✓ You’ve learned to invert on the pole. Yayy, off to intermediate level. 🐣
✓ You’ve mastered your first tricks upside down – leg hangs, Crucifix, elbow/handstand. 🐛
✓ You’ve got some of the fundamental aerial tricks – Butterfly, Jade, Superman. 🦋
✓ You’re slowly making your way towards more advanced moves with fewer contact points, like Extended Butterfly. 🚀
This is the moment when the Handspring – the most popular arms-only move – doesn’t seem that impossible anymore. It seems closer than ever.
You’re ready to try and jump straight into it.
But are you actually ready for the Handspring?
Caution! The twisted grip Handspring is often the cause for shoulder rotator cuff injuries, which is the most common injury in pole dance. I’ll explain why in a second.
What are the PREREQUISITES for Ayesha & Handspring?
For Handspring you should have the Ayesha, which however doesn’t need to be rock-solid. It’s ok if you’re still finding your alignment and balance, but you should feel like you’re engaging the right muscles and have the strength to hold the move.
Let’s talk GRIPS.
Isn’t it fascinating that one and the same move can be performed with different grips? And that each grip makes the move feel easier or harder?
The most common grips for Ayesha and Handspring are True Grip and Twisted Grip. Further, you’ll see it being done with Cup Grip, Elbow Grip or Baseball Grip.
That’s why many teachers use the Twisted Grip when they teach Ayesha and Handspring to first-time students.
BUT there’s a little problem with the Twisted Grip.
The pole dance industry has become aware of it in the last few years and some famous pole dancers even suggest avoiding it completely.
The Twisted Grip has gained a bad reputation. It’s become the elephant in the room.
🚫 There are three problems with it:
1. It’s a less than optimal position for the shoulders to hold our body weight.
2. Our bodies are not used to this position from everyday life.
3. We (polers) tend to overuse it when we learn Handspring – we repeat it over and over again without the necessary strength and mobility conditioning.
Put simply, you could „hang“ in it without engaging the right muscles, and thus damage your shoulder.
So why do we even learn and teach this grip?
As I mentioned earlier, it’s an easy gateway into the world of Ayesha & Handspring. You don’t have to be able to deadlift to nail these fascinating tricks.
Avoiding it completely isn’t a good option either. Whether you plan it or not, you may find yourself in this grip during different combos.
💡My personal opinion: If you condition your shoulders properly, it’s a safe and very useful grip. Instead of banning it completely from the pole curriculum, let’s learn to prepare for it and perform it safely, without risking injuries.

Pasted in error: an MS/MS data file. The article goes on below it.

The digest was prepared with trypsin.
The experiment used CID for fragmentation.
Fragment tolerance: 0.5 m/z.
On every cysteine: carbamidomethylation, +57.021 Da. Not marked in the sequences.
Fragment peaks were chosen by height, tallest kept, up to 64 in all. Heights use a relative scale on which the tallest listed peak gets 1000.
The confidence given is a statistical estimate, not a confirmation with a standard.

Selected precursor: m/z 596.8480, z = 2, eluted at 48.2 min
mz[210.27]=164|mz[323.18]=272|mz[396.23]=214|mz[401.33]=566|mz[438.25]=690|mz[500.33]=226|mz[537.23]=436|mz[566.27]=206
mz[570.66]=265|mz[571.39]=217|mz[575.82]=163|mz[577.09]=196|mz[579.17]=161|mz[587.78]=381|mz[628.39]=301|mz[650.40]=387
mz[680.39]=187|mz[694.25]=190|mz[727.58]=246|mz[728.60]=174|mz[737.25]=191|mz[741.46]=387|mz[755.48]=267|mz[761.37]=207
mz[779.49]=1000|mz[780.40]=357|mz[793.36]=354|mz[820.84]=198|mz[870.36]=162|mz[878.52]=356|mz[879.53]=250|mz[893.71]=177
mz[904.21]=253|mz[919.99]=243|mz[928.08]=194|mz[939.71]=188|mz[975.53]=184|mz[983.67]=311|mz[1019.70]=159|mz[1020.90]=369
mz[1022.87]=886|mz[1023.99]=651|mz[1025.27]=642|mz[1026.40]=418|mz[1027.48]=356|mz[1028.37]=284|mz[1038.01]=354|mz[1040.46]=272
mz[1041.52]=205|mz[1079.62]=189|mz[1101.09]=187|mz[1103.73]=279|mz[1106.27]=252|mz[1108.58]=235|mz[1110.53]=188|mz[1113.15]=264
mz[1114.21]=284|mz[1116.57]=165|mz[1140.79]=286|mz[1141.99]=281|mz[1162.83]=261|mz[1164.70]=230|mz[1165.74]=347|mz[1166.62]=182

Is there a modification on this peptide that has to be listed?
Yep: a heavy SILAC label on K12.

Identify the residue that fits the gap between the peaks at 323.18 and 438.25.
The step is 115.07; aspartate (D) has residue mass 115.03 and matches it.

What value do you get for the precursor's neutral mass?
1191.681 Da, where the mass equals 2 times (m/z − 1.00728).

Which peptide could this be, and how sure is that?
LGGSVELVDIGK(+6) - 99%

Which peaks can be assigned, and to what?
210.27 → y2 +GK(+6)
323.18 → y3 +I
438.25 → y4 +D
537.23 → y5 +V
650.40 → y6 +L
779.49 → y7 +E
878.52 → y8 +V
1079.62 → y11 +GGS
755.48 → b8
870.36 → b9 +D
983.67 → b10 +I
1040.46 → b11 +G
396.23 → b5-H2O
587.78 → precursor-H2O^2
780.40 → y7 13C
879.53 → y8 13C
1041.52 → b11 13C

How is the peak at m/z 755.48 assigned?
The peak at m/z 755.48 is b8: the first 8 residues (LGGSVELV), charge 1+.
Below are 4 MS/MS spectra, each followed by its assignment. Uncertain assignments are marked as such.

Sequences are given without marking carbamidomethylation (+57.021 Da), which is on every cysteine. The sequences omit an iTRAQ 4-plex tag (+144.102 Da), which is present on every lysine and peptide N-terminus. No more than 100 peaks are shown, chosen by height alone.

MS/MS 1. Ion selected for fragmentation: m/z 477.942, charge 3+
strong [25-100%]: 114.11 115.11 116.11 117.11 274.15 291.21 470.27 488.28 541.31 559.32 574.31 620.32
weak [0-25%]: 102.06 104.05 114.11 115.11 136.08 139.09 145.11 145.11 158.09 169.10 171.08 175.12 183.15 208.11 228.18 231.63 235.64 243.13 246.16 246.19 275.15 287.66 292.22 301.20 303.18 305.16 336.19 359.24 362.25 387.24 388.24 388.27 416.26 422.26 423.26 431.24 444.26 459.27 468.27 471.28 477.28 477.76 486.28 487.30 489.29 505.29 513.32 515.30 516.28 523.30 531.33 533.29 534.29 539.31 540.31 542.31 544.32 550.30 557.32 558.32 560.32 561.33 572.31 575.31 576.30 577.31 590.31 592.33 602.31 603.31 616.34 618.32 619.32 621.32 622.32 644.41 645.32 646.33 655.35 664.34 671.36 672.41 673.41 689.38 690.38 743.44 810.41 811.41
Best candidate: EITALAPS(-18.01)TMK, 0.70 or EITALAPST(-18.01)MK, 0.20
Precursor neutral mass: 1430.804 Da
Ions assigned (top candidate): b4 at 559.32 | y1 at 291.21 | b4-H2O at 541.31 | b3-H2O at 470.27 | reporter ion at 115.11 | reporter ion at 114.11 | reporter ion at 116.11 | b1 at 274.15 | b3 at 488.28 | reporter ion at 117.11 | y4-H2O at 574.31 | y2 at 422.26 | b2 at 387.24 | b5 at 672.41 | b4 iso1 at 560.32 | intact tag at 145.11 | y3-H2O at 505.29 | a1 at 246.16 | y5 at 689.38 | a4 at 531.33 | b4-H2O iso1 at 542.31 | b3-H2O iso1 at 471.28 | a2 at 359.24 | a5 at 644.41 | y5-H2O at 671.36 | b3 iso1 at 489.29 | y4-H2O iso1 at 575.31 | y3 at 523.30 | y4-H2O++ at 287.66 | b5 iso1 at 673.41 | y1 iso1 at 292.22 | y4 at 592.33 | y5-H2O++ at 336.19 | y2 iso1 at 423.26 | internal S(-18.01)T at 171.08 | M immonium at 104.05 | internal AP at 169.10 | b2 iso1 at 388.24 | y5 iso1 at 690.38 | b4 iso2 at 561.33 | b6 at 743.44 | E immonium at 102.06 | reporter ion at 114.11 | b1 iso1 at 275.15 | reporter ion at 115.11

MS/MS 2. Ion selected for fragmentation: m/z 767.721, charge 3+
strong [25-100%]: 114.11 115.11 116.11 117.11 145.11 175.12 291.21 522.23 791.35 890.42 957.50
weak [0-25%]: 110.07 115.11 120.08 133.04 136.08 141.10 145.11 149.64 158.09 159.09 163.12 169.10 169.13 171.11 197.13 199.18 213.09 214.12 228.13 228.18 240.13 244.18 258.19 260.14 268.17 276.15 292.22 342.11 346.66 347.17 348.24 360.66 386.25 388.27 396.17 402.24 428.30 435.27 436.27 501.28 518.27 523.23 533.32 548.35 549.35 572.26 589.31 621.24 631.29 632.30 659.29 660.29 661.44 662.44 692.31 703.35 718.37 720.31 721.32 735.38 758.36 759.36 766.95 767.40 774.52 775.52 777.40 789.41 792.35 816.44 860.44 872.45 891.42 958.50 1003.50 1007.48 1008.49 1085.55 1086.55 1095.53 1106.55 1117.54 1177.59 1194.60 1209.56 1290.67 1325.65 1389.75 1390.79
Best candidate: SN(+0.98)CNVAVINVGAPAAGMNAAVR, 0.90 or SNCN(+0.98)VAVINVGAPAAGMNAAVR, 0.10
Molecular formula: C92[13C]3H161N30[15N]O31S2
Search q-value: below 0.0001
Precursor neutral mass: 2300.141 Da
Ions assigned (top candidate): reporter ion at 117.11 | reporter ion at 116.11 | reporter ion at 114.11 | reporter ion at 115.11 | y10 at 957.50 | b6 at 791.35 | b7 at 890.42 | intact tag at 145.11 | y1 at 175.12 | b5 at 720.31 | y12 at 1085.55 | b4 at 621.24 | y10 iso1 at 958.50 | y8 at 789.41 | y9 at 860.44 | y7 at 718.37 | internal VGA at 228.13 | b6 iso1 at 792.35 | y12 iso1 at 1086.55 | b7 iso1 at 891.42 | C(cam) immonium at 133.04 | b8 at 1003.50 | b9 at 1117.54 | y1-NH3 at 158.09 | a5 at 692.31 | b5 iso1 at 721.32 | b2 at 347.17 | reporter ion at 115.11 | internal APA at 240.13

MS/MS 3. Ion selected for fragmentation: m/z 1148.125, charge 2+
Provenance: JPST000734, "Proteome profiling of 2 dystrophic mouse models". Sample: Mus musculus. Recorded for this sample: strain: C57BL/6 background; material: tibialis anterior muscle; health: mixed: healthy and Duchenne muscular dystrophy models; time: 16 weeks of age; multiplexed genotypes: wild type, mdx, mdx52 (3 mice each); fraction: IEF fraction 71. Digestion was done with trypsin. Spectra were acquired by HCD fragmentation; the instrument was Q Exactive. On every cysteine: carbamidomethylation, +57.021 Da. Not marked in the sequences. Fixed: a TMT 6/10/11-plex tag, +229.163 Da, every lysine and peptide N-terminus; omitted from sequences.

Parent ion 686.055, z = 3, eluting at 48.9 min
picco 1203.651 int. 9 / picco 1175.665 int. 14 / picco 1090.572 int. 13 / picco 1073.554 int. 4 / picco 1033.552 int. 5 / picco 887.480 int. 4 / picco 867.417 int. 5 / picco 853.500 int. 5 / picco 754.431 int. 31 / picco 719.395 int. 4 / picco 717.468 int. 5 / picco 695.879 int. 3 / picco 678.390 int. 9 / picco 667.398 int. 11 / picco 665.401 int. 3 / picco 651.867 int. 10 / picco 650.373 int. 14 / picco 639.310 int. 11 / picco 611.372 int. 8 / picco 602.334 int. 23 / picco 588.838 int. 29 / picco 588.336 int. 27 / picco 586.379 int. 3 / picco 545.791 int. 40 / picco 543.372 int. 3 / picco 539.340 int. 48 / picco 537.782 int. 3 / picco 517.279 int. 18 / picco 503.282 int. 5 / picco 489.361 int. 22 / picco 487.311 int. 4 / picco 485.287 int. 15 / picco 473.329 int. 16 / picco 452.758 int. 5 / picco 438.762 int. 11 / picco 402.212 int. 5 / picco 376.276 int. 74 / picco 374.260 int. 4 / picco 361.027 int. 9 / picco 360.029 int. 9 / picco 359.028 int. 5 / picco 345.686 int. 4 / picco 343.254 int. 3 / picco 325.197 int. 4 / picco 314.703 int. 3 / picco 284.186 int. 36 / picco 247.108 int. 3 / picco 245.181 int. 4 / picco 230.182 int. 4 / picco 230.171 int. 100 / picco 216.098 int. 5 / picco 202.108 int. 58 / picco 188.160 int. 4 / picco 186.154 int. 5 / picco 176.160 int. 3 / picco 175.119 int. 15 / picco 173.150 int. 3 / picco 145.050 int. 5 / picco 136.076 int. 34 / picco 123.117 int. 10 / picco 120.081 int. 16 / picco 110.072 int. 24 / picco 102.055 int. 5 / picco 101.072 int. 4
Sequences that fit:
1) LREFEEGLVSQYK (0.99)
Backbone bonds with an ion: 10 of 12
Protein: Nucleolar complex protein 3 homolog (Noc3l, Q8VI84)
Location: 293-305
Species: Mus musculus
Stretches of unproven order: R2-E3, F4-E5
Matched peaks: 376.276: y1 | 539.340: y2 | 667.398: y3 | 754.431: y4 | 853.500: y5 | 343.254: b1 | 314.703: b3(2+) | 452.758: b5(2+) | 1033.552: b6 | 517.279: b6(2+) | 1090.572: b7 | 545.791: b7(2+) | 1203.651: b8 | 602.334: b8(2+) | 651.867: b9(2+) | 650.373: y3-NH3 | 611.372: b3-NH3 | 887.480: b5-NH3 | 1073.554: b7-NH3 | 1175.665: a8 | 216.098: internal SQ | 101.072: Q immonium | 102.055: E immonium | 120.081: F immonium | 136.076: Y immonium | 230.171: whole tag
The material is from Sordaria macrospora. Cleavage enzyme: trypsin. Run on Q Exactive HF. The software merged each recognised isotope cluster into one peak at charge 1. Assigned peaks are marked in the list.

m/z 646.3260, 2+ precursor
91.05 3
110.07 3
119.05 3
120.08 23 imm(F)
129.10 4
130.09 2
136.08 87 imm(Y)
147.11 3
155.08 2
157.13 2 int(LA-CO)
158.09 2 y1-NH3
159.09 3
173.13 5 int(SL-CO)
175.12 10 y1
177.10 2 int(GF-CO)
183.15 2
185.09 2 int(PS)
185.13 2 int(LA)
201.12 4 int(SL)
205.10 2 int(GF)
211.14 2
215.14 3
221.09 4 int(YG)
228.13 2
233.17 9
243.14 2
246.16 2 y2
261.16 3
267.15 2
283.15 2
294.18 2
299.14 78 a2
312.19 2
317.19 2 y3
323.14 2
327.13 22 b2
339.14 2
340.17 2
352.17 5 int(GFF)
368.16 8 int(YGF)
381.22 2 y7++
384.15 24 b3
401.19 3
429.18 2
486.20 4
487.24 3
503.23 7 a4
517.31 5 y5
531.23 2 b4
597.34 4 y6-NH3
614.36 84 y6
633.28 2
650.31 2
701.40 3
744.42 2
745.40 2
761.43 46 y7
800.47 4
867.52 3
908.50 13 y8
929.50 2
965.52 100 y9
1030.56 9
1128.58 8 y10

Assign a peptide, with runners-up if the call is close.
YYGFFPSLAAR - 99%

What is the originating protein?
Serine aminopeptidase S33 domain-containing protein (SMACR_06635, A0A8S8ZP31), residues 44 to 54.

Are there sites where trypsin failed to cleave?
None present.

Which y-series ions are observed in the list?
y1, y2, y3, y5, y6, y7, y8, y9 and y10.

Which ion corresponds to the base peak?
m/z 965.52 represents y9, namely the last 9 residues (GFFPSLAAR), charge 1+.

My TOP TIPS for Ayesha & Handspring:
- Work on your split grip (upside-down) to be able to hold your body weight with your arms
- Work on core strengthening to be able to get your hips up in Handspring (similar like in Shoulder Mount)
- Use a resistance band for extra support in Handspring
- Start with easier progressions and make your way to more difficult variations progressively
This is exactly what you’ll learn in my on-demand classes „Ayesha & Handspring“.
- Warmup and pole exercises designed specifically to prepare you for these moves
- Step by step progressions and variations
- Detailed explanations, common mistakes and questions uncovered
- Fun combos and sequences.
Here’s a sneak peek:
You’ll get 4 recorded full-length classes (at least 90 minutes each). Enjoy video and audio in full HD (no bad-quality Zoom recordings). Keep the videos forever and practice at your own pace.
Send me an email to purchase the lessons.
Is my level right for this class?
You should have a solid Extended Butterfly and feel comfortable with pole-assisted handstands.
The material progresses throughout the month. If you have a solid Butterfly but you‘ve never attempted Ayesha, purchase the first two classes and see how far you come. If you’re more experienced, purchase the entire package (or the later classes).
Not sure about your level? Send me an email.
Do I need a resistance band?
It’s not a must, but it will be helpful.
If possible, get a thick resistance band, as well as a light elastic Thera band. I got mines from Decathlon:
As an alternative to the Thera band, you can use some very stretchy old leggings. Unfortunately I’m not aware of any alternatives to the thick resistance band.
Low ceiling? Static/Spinning/Stage pole?
There are no special requirements for a pole or ceiling height. You just need some space around the pole for the handsprings.
The material is 80% on static, 20% on spinning. But you can do everything on static. I recommend sticking to static if your Ayeshas & Handsprings don’t feel solid yet.
What’s your experience with Ayesha and Handspring so far?
Did you just start learning, are you a long-time struggler or are you a pro?
Let me know in the comments.